Who Was Bongaree?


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BONGAREE is perhaps the most famous of all Australian aborigines, after whom the first settlement on Bribie Island was named. It got this name 113 years after Bongaree first came here, with another suggestion it be called “Banya”. On 16th July 1799, the sloop NORFOLK brought the first white men, and the Sydney native Bongaree, into Moreton Bay. They made their first landing about where the Seaside Museum stands today, making this location the “Cradle Site of Queensland”.

Bongaree was the first man ashore, making first contact with the local Joondoburri people, while Matthew Flinders with his much-traveled cat Trim, and the rest of the crew waited on the boat. Bongaree had been included in the expedition, having built good relationships with the early white settlers, to help local contact and communication. This proved quite difficult, as there were more than 500 different tribal and language groups throughout Australia, and the native groups in Moreton Bay all spoke slightly different languages. Bongaree acted as interpreter and go-between. Flinders said of him, “He often stood naked and unarmed between blacks and whites, the symmetry of his limbs expressing strength and agility”


Bongaree was the first person called an “Australian”.

Bongaree, also known as BUNGAREE, was born in 1775 and was 24 years old when he came to Bribie Island, and Matthew Flinders was just 25. They were good companions, and Bongaree later accompanied Flinders and others on many voyages of exploration, including the first circumnavigation of the continent of Australia aboard the “Investigator” in 1804.

There are 17 surviving portraits of Bongaree/Bungaree, but only a handful of likenesses of the outstanding explorer and cartographer Matthew Flinders, and even less of other naval explorers and Governors whom Bongaree assisted. Such was the interest and regard for this very colourful man.

One famous paintings of Bongaree by Augustus Earle in 1826 shows him in scarlet jacket and cocked hat, raised in salute, with brass plate on his chest. With Sydney Harbour in the background, he cast Bongaree in the pose of a landowning gentleman, parodying colonial society and emphasising the tragedy of indigenous people and loss of their native land.

In 1815, Governor Lachlan Macquarie proclaimed him a “King” and presented him with a brass plate; a Gorget hung around the neck, and gave him land at Georges Head in Sydney. Governor Brisbane presented Bongaree with an old military uniform, complete with sword, which he wore with pride. Every Governor from Macquarie to Gipps supplied him with old cocked hats, as did almost every regimental commander.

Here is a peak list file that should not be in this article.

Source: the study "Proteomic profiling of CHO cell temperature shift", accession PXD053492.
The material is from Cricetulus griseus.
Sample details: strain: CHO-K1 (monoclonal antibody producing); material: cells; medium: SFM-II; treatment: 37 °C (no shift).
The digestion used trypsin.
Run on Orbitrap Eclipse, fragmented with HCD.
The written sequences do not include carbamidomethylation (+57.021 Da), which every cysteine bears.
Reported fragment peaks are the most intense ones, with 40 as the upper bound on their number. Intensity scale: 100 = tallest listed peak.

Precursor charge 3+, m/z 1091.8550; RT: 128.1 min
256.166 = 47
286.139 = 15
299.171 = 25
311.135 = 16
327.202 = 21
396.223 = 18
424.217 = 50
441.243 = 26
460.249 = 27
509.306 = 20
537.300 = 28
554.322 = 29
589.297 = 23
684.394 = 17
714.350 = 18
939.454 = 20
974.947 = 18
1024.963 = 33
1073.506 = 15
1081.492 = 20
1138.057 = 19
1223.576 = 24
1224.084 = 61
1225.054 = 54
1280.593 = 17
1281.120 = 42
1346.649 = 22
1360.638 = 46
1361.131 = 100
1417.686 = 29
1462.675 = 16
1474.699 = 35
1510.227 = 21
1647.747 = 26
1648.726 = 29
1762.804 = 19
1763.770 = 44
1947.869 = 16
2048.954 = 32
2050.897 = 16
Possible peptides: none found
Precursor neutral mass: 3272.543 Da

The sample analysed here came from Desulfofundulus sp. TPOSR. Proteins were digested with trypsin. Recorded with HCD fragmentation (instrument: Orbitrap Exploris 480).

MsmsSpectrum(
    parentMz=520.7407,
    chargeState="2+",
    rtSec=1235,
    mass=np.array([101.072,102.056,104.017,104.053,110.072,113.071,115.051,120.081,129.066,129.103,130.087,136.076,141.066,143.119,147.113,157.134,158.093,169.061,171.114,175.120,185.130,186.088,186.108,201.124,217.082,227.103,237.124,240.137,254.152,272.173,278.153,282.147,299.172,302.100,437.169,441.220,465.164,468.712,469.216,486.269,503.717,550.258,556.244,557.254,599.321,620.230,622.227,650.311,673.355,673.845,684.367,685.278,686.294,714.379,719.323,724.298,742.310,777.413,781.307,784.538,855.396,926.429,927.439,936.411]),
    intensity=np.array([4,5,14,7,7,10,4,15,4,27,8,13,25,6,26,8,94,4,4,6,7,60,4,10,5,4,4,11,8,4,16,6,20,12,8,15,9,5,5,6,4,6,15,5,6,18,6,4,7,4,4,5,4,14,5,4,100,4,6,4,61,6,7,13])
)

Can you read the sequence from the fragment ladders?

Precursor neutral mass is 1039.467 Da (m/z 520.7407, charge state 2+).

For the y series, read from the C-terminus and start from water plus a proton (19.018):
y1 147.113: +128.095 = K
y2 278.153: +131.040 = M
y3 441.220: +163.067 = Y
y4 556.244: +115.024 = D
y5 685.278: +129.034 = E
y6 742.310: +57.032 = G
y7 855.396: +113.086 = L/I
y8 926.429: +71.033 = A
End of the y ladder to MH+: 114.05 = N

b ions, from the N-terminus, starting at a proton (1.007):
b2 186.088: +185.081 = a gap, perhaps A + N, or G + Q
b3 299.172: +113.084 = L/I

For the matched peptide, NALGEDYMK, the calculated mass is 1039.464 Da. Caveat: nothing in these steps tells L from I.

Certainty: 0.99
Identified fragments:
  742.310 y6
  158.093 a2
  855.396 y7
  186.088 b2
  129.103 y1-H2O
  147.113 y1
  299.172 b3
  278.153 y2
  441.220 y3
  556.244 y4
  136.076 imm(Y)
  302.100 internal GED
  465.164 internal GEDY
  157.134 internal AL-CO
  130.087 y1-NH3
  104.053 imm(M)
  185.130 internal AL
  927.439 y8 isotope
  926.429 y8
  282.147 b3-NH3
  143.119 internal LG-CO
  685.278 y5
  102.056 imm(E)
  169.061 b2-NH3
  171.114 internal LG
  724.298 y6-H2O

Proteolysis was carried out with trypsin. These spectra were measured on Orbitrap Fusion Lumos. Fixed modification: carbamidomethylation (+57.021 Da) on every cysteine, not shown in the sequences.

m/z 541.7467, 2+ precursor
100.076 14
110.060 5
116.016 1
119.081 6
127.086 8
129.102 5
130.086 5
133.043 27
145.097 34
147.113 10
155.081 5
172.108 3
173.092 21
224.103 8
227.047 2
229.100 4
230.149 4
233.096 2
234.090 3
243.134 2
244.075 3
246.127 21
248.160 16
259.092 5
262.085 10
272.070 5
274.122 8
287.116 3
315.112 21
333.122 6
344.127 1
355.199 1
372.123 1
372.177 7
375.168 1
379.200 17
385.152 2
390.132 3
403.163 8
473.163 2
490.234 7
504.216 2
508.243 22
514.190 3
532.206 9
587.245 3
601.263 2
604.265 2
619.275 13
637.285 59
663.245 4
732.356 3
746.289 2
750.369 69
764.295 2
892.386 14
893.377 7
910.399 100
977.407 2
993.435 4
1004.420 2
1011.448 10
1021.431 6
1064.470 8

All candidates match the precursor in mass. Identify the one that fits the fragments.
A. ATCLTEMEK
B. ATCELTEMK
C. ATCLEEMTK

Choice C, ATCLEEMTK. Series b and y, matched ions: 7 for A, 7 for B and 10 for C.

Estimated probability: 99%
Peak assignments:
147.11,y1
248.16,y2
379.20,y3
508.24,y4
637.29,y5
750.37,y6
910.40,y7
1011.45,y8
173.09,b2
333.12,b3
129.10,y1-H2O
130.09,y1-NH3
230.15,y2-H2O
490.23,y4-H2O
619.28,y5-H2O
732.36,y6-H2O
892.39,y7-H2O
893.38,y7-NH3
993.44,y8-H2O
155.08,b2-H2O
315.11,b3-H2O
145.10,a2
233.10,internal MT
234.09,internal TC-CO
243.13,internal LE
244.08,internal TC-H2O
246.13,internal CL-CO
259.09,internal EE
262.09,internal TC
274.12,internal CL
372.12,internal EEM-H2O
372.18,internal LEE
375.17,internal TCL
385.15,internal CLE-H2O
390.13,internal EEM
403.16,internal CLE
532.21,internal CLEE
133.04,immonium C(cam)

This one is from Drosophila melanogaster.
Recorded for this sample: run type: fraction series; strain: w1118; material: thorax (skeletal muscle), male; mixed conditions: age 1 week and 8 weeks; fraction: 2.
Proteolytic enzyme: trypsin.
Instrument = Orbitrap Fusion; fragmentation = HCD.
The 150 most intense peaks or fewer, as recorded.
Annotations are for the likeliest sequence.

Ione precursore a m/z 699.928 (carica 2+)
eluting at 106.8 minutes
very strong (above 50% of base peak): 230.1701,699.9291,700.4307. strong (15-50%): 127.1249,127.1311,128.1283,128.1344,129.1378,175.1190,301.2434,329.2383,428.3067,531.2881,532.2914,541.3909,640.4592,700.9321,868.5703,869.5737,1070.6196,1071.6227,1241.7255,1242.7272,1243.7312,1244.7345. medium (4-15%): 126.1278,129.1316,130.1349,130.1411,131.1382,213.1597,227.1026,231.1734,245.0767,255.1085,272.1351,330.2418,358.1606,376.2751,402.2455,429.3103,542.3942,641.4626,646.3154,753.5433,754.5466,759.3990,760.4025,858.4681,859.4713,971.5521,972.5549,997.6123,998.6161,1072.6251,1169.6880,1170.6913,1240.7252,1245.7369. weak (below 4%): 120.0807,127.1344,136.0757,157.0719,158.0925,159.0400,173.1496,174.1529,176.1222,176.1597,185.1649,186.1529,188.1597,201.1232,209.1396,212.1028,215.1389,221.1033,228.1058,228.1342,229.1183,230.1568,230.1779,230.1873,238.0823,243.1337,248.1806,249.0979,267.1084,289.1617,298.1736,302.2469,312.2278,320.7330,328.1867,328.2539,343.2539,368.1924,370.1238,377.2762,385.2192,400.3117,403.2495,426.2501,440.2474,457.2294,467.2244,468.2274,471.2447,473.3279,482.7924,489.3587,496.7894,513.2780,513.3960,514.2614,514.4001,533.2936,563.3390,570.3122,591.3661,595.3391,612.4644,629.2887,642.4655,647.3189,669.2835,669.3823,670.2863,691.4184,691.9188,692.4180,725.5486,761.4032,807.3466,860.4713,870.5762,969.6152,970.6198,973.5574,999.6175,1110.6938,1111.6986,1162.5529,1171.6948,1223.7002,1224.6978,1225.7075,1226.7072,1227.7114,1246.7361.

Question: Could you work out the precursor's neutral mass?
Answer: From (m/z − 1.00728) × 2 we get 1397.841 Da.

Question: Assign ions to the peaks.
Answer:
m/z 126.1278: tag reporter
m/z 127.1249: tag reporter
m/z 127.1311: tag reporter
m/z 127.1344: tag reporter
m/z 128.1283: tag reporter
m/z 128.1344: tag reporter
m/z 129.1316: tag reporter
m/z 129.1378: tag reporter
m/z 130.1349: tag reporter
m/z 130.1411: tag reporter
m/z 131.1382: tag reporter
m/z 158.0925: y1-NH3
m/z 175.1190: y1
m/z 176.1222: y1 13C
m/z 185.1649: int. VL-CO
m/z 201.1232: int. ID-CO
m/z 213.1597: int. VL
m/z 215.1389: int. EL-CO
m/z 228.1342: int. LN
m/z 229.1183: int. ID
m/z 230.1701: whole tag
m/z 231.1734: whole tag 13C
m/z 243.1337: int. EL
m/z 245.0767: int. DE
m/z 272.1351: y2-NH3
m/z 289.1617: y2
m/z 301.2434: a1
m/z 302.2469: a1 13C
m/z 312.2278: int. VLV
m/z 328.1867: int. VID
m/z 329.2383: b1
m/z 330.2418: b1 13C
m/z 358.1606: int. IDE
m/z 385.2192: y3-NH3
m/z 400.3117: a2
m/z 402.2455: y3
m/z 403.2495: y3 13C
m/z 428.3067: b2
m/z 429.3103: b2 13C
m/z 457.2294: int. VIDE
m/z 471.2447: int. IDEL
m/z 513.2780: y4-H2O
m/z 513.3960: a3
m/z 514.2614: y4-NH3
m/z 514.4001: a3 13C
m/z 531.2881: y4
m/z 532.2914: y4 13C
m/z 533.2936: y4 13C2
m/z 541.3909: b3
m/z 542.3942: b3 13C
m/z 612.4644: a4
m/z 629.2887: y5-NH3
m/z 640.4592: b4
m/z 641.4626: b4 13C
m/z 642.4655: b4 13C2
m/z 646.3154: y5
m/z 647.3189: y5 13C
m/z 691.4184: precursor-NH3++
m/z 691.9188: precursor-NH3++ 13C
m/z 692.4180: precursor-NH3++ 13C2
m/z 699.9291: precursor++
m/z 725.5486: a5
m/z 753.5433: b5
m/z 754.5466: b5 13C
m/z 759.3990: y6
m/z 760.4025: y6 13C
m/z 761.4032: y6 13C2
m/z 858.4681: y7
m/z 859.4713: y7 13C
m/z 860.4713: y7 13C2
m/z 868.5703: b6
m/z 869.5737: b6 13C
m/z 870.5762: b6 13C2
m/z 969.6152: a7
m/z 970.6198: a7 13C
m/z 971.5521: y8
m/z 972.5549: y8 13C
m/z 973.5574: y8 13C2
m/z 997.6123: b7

He was a popular and colourful character around the streets of Sydney, and he was a great mimic of previous governor’s mannerisms ….but never the current Governor. On the day before his departure to England in 1822, Macquarie went to Georges Head to visit Bongaree for the last time, to introduce him to his successor Sir Thomas Brisbane, who promised Bongaree a new fishing boat and nets.


Army personnel saluted him as they passed him in the street. He was thrilled and honoured when the Royal Navy invited him to live at Garden Island as their guest, and the Government paid him a full daily ration. When new ships arrived through Sydney Heads, Bongaree would meet them in full uniform, in his fishing boat, with a couple of his wives, climb aboard and welcome newcomers to “his” country. The Sydney Gazette described him as a “Native distinguished by his remarkable courtesy”. He mocked the white men by mocking himself.

In 1828 Bongaree and his clan moved their camp to the Governors Domain, where he was seen “naked and in the last stages of human infirmity”.

Affected by age, alcohol and malnutrition, Bongaree was admitted to hospital with a serious illness that lingered for several months. He died at Garden Island on 24 November 1830, aged 55. He was buried at Rose Bay beside his late wife. History records that during his life Bongaree had six wives who went by the names “Askabout, Boatman, Broomstick, Onion & Pincher “ and his last wife Queen Gooseberry survived him by over 20 years.//Bongaree had accompanied Matthew Flinders on the first circumnavigation of the entire continent TERRA AUSTRALIS, which 14 years later was officially named AUSTRALIA. This GREAT SOUTH LAND was visited by various nations in the previous 120 years, known as NEW HOLLAND by the Dutch, but it was James Cook who first claimed the East Coast in 1770, naming it initially NEW WALES, and later NEW SOUTH WALES. Flinders and Bongaree proved it was one large Continent, later called AUSTRALIA.


The name Bongaree was given to the first settlement here on Bribie Island when land was first offered for sale in 1912. The Brisbane Tug & Steamship Co. had invested to develop it as a tourist destination, and the company director, G.P.CAMPBELL wanted it to be called BANYA. A letter written to the Lands Office in October 1912 requested that But it was too late……… the name Bongaree had already been decided. I think there should be greater recognition of the great man BONGAREE on Bribie Island. Any other town would be so proud to have this historical connection. Perhaps we could have a statue of the man named Bongaree erected at the place called Bongaree.